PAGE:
Toy Poodle

toy poodle types

Toy Poodles like to play and exercise a bit but don’t need as much exercise as their Standard counterparts. Toy Poodles enjoy the lapdog life and play games like puzzle toys. The Toy Poodle is gentle with children and other pets.

However, due to their small stature, they can accidentally get hurt while playing, so it’s best to supervise. They are energetic but don’t bark unless necessary.

Toy Poodles are like a big dog breed in a little dog body. They do need and enjoy walks but are also happy being at home. They don’t need as much exercise as their larger cousins because their legs are smaller, but with the hunting gene in their body, they do like to get around a bit and play.

Toys can be a little hyper, as little dogs are. Smaller dogs often have fast heartbeats and more energy.

The Toy Poodle may be wary of children because they (the Poodle) are so small and can be easily accidentally injured or stepped on. They like other animals but also enjoy being the center of attention. Toys are also more prone to separation anxiety, which is being very depressed when alone and acting out.

Due to their high intelligence, the Toy Poodle needs mental challenges. Toys, training, and games are all fun ways to entertain them. Bored dogs can be destructive, so don’t neglect to give your pup mental and physical stimulation.

It’s best to train a Toy Poodle when they are young. The Toy Poodle is easy to train because they are eager to please and brilliant. Toy dog breeds are precious.

Some common health issues in these little dogs include dental problems, Patellar luxation (knee cap rides outside the femoral groove when the knee is flexed), and eye diseases such as Progressive Retinal Atrophy and cataracts.

Miniature Poodle

different breeds of poodles

Miniature poodles love to play and remain active as they get older. A nice walk satisfies their exercise needs. Miniature Poodles also enjoy a comfy human lap and just need a little more exercise than Toy Poodles. Miniature and Toy Poodles tend to be a bit shy with strangers. White Miniatures are among the most adorable small white dog breeds.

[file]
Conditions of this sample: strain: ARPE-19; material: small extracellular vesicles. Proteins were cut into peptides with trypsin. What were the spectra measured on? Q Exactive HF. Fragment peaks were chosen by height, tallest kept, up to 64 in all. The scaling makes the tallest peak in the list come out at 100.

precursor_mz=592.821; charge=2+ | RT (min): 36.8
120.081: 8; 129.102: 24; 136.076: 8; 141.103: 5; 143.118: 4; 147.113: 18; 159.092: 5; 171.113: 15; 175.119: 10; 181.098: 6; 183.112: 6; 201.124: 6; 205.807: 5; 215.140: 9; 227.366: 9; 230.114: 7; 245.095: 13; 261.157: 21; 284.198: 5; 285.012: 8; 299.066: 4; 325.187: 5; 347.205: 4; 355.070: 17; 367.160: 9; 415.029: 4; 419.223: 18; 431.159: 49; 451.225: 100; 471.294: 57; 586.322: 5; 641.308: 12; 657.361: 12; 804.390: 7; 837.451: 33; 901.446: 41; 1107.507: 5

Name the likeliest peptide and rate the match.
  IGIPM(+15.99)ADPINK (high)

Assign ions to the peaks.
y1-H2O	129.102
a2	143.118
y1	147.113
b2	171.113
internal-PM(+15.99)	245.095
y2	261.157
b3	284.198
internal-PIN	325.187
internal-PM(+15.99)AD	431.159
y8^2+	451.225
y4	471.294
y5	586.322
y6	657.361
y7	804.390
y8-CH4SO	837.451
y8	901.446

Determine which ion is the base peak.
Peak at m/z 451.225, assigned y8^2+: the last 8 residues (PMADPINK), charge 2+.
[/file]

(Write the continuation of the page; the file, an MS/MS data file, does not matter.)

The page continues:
As with all dog breeds, it’s important to socialize your puppy with other dogs and humans and take obedience training classes so they are exposed to pups and people. Most Poodles learn fast and are just about perfect once they are socialized and trained.

The Miniature Poodle is more calm than the Toy Poodle but a little less calm than the Standard — right in the middle. They like a peaceful home and want loads of attention. They are sensitive and may be a bit shy at first with new people.

The Mini is happy and wants to make their humans smile, which makes them a great family pet. Training and socializing are always essential.

Mini Poodles also need mental stimulation in the form of toys, games, and training. Visits to the dog park are great for all Poodles. Most dog parks have a section for medium dogs and a separate part for smaller dogs.

The Mini Poodle, as well as the other sizes, enjoy a lot of human-Poodle quality time. They are also sad when you leave home for a while. This small dog is better with children than a tiny Toy.

The Miniature was first bred in the early 1900s because US breeders wanted to create a more city-friendly size.

They are prone to epilepsy.

Standard Poodle

small standard poodle

The Standard Poodle is a relatively calm canine and needs some activity. Standard Poodles require a good hike, a swim, and/or a robust game of fetch to keep them happy.

Standard Poodles are as cuddly as Toy Poodles and Miniature Poodles. They have such a nice temperament that they are used as therapy and service dogs. They need more exercise than their smaller cousins.

Poodles tend to be sensitive to their humans and can sense when people are upset, which makes them emotional. Standard puppies are very active but calm down when they are between 18 months and two years old, so if your pup is hard to keep up with, rest assured that they will slow down a little as they grow up.

Standards were created in 14th-century Germany as hunting dogs. Here they are, seven centuries later, being cutie pies.

Imagine if those 14th-century breeders saw the modern smaller versions dressed up in doggy clothes, maybe in a dog stroller, and treated like little babies! They wouldn’t believe the evolution of their duck hunters and the way their humans spoil (and dress) them!

Three More Types of Poodles

Poodle enthusiasts recognize a few types of Poodles that aren’t included in the official AKC list. So here are some bonus Poodles. Moyen Poodles are mostly in France and Germany. Teacup Poodles are in the US and everywhere else. The UK seems to have the most Giant/Royal Poodles.

Moyen Poodle

poodle sizes